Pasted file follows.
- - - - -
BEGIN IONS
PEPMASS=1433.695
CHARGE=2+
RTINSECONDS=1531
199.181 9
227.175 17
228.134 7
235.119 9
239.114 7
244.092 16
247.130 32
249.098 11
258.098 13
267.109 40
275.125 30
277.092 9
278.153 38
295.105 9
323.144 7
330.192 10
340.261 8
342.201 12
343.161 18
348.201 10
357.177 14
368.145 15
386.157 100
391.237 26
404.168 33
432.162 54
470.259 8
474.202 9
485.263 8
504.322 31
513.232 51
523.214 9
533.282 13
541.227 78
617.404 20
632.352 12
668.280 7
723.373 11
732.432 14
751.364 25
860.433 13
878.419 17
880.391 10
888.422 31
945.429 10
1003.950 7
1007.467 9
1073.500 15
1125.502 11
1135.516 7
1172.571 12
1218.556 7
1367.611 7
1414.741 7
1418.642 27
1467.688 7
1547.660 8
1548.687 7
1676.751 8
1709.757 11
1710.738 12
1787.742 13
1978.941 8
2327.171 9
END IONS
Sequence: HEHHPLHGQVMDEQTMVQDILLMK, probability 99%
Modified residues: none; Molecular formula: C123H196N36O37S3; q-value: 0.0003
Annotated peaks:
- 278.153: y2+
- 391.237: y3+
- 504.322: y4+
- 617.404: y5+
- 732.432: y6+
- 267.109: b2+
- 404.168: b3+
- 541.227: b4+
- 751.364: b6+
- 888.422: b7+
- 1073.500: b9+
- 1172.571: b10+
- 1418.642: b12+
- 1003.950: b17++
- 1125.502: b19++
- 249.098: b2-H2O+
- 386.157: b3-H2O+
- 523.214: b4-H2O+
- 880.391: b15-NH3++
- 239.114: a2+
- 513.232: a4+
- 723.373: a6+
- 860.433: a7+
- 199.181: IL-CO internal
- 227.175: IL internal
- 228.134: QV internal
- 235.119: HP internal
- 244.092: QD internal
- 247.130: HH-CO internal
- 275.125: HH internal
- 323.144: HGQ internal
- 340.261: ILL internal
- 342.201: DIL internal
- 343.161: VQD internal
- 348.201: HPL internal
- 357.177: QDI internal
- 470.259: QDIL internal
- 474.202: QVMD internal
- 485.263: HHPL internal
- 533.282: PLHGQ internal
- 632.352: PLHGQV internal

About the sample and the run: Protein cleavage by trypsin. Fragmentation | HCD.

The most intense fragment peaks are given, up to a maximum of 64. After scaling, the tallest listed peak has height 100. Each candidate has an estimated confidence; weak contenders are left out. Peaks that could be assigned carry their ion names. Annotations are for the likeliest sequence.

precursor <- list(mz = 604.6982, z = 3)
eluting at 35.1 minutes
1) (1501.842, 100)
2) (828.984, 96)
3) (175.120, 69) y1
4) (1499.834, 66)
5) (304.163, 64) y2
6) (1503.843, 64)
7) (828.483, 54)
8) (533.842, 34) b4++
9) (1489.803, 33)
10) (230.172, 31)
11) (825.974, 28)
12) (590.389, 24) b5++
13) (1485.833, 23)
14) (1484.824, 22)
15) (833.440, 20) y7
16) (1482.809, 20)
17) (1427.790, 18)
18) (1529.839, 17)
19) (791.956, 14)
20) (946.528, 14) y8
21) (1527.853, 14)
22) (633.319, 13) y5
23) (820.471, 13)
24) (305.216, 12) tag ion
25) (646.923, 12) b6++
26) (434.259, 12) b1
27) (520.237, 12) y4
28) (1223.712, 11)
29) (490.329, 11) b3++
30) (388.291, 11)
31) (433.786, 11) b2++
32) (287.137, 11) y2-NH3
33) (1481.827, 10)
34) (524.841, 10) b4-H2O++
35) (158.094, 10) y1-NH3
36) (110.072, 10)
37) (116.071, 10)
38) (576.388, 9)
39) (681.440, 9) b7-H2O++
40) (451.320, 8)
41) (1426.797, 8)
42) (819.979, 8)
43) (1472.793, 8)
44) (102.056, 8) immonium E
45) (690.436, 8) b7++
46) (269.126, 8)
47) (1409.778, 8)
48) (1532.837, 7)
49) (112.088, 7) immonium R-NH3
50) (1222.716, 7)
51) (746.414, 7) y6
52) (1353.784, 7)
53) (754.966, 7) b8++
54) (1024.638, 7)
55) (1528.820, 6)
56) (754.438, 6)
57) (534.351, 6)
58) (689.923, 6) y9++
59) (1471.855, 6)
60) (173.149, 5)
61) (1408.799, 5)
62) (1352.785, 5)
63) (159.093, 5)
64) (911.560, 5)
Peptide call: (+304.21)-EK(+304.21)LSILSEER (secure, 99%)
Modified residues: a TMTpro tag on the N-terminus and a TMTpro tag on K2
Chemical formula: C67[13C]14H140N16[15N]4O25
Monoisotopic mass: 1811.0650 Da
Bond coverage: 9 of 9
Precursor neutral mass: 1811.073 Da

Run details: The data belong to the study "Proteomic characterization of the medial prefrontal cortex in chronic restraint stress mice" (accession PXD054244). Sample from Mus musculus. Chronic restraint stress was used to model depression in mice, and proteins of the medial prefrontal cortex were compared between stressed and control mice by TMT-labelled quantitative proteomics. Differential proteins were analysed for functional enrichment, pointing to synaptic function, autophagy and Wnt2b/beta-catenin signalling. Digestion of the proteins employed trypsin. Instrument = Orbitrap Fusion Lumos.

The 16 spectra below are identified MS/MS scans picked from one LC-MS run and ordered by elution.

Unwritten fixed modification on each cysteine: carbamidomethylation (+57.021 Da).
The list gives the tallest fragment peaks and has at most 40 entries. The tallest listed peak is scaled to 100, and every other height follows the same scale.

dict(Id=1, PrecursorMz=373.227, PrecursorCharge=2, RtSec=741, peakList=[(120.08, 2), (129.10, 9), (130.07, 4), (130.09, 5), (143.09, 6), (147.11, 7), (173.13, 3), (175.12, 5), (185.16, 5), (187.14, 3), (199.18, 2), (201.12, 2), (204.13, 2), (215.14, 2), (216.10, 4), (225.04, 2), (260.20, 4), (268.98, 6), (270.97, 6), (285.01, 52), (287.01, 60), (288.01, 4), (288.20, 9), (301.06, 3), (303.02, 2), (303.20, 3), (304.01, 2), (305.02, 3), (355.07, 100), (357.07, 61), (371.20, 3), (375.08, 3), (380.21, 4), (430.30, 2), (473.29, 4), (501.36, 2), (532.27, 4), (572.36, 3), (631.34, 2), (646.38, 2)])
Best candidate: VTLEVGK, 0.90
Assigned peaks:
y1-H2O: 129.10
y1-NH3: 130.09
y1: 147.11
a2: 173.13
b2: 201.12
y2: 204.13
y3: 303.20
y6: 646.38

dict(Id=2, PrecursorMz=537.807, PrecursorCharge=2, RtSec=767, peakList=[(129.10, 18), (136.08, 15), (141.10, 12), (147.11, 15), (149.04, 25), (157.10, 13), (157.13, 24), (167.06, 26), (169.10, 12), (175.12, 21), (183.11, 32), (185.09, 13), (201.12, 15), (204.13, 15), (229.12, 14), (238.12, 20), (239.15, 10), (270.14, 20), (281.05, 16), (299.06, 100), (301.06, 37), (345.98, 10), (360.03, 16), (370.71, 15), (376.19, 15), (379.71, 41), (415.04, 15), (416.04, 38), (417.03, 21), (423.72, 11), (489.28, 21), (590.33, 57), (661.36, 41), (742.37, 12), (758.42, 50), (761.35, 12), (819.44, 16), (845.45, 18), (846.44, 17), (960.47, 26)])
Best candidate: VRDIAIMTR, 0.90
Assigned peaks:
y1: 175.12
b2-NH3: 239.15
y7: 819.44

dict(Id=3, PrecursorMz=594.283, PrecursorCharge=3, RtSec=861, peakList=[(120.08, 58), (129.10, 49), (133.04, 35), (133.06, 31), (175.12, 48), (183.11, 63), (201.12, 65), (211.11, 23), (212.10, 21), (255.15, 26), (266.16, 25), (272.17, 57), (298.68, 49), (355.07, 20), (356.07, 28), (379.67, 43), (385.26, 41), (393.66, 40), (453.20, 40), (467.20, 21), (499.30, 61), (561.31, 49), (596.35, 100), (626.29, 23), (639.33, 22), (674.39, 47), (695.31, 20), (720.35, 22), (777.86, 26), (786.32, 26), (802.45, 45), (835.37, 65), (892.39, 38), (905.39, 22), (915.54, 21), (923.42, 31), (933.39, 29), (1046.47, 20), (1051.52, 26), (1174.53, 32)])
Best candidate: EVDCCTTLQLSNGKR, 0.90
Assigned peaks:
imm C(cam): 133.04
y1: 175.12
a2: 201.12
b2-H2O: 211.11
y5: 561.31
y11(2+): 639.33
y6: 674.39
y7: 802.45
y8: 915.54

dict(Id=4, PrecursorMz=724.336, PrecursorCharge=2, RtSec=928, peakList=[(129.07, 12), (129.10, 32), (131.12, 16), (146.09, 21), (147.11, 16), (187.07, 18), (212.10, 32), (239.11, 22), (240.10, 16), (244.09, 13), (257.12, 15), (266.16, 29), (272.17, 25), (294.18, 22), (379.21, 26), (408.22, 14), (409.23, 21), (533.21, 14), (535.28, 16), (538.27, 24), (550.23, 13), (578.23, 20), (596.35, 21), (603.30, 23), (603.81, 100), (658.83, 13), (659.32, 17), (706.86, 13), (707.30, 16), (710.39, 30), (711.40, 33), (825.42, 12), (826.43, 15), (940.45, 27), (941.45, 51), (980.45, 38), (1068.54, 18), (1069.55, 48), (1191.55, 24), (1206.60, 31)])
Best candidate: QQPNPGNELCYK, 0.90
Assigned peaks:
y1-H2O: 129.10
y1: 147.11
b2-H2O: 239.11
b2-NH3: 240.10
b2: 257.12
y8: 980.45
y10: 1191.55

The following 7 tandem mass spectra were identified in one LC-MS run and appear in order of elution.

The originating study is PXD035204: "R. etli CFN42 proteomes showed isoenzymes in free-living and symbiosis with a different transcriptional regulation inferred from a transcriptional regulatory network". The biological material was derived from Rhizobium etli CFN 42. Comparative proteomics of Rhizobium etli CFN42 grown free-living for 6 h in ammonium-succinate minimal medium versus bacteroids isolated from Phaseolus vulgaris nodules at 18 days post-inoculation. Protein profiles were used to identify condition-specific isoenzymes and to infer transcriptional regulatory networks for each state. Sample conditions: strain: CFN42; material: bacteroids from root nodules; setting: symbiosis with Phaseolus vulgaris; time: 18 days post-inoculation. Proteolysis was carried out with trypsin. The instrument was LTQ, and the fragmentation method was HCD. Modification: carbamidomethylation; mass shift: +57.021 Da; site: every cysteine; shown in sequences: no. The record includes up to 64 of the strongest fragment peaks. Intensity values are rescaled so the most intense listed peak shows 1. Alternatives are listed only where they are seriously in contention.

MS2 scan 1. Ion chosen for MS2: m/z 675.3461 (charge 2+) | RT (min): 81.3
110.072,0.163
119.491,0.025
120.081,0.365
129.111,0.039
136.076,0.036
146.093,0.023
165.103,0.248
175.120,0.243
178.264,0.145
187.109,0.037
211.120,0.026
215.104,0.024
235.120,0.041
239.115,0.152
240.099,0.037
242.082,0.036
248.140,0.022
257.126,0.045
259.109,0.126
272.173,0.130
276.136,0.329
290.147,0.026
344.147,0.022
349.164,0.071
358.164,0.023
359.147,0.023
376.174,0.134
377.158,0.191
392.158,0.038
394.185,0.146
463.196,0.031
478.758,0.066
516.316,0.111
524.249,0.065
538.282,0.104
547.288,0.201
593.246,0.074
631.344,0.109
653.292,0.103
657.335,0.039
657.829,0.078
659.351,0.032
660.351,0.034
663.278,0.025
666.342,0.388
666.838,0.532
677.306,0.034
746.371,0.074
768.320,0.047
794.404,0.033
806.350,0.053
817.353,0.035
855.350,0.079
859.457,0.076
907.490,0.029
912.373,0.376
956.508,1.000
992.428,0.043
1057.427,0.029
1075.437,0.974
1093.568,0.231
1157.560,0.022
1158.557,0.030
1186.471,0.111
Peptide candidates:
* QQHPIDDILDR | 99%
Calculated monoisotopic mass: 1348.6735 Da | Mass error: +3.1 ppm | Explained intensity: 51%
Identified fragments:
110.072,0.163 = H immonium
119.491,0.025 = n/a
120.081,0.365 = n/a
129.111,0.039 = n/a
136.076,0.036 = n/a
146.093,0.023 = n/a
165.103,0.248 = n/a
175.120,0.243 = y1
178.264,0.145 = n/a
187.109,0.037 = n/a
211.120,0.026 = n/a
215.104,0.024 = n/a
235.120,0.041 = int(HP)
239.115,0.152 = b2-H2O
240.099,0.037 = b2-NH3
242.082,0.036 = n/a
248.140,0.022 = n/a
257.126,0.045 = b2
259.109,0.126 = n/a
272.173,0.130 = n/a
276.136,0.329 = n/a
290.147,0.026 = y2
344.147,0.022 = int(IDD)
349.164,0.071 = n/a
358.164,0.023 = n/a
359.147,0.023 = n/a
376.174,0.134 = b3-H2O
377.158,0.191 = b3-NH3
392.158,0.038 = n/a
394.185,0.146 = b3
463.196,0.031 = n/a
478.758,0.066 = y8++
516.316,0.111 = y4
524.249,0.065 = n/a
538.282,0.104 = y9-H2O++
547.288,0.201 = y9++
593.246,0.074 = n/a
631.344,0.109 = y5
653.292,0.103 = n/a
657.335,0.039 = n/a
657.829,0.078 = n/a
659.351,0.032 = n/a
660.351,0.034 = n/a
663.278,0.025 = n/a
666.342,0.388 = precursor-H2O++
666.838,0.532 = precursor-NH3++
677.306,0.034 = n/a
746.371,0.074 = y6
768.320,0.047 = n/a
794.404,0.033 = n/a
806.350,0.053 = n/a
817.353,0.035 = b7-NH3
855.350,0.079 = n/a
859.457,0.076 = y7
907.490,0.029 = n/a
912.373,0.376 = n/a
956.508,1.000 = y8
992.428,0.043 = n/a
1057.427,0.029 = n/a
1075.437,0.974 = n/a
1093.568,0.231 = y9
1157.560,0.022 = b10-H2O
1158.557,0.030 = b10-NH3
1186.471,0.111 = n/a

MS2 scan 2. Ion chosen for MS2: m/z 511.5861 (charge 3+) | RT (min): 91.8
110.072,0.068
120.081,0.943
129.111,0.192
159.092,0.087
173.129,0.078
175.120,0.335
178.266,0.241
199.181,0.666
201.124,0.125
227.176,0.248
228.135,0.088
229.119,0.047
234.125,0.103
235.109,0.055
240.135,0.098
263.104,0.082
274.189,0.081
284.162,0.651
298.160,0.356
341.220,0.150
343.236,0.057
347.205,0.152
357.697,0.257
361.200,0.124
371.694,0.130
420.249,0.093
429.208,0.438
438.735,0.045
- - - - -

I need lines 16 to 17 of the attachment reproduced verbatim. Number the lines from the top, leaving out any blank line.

277.092 9
278.153 38